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  7. AF22SIS

    AF22SIS Member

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    Both academies have phenomenal aero and astro engineering programs. If that major is truly your passion you will be just fine at either academy. In terms of job prospects within the field after your military service, I don't feel that the differences between the two academies are appreciable enough (from a prospective employer's standpoint) to make a graduate from one institution 'better' or 'worse' than one from the other.

    Having been in your shoes, I would strongly suggest you shift your focus slightly in prioritizing your academy. As other posters have mentioned, the degree that you get often does not impact your job within the military itself. While the academic programs may be similar between the two academies, your own personal experience will be much different both during your time at the academy and while serving active duty. The Navy and Air Force have different missions and offer different lifestyles. In my opinion, the best thing that you could do in helping with this decision would be to talk to those who have served in each branch in a career field similar to your interests, make an effort to meet cadets from both to ask questions about their experiences. You are a junior which means that the applications are open for USAFA's summer seminar and USNA's equivalent program. Those will provide excellent insight towards the best route for you.
    Just one opinion that may or may not be useful. Best of luck!!
     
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  8. AFsumo

    AFsumo New Member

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    Hi there! Aero or Astro are terrific programs at both schools. For USAFA, you need to major in Astro if you want to be an astro engineer right after graduation. Any solid engineering degree can get you a “62E” (developmental engineering) assignment, which also opens up going to Test Pilot School as an engineer (and you need an engineeeing degree to be a test pilot too). Any major is eligible to be a pilot. Any technical degree will get you to space command as a 13S (space operator).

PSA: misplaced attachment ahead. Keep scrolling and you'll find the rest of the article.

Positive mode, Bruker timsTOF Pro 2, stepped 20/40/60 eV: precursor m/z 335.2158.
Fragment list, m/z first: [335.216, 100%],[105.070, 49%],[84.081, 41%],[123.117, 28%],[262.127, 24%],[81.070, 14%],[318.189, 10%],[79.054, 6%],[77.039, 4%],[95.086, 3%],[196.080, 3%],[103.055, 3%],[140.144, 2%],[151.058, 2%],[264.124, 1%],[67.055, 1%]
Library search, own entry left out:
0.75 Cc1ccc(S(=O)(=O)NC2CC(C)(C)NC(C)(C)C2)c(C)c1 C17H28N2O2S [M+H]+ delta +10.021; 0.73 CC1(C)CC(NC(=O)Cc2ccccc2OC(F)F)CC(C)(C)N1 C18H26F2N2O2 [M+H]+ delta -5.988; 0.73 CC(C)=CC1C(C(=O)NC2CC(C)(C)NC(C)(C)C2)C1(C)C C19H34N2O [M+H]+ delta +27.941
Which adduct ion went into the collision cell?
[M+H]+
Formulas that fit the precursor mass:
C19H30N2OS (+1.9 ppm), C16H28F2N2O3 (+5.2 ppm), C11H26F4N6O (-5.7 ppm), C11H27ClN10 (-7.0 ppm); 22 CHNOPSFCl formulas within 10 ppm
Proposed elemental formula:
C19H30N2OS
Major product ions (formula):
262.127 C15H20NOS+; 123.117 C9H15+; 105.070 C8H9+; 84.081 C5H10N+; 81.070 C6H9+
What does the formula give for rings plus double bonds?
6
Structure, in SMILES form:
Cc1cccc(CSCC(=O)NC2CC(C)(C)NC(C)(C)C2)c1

You don’t need to decide right away though - if you plan it right, you can wait till your sophomore year to declare your major so you can learn more about the programs you’re interested in.

     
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  9. WP2023

    WP2023 Member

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    Hello, I am a USMA CC but I am thinking about an OR major. Can you elaborate on what is involved in an OR major and what your experience was been. It would also be great to find out what I can do with that in and out of the military (obviously the army and af are different but I imagine they have similar MOSs.
     
  10. AFrpaso

    AFrpaso USAFA Alumnus 5-Year Member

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    Hello! Operations Research is essentially a mix of a number of technical disciplines and is focused on making operations more effective and efficient. The most prominent disciplines are mathematics, statistics, computer science and economics. Think of it as an applied science much like engineering, but not necessarily concerned with producing a physical product. Air Force Operations Analysts support test & evaluation, data analytics, decision making, system simulation, optimization, and other things. I know these topics may sound vague, but they are used to answer questions such as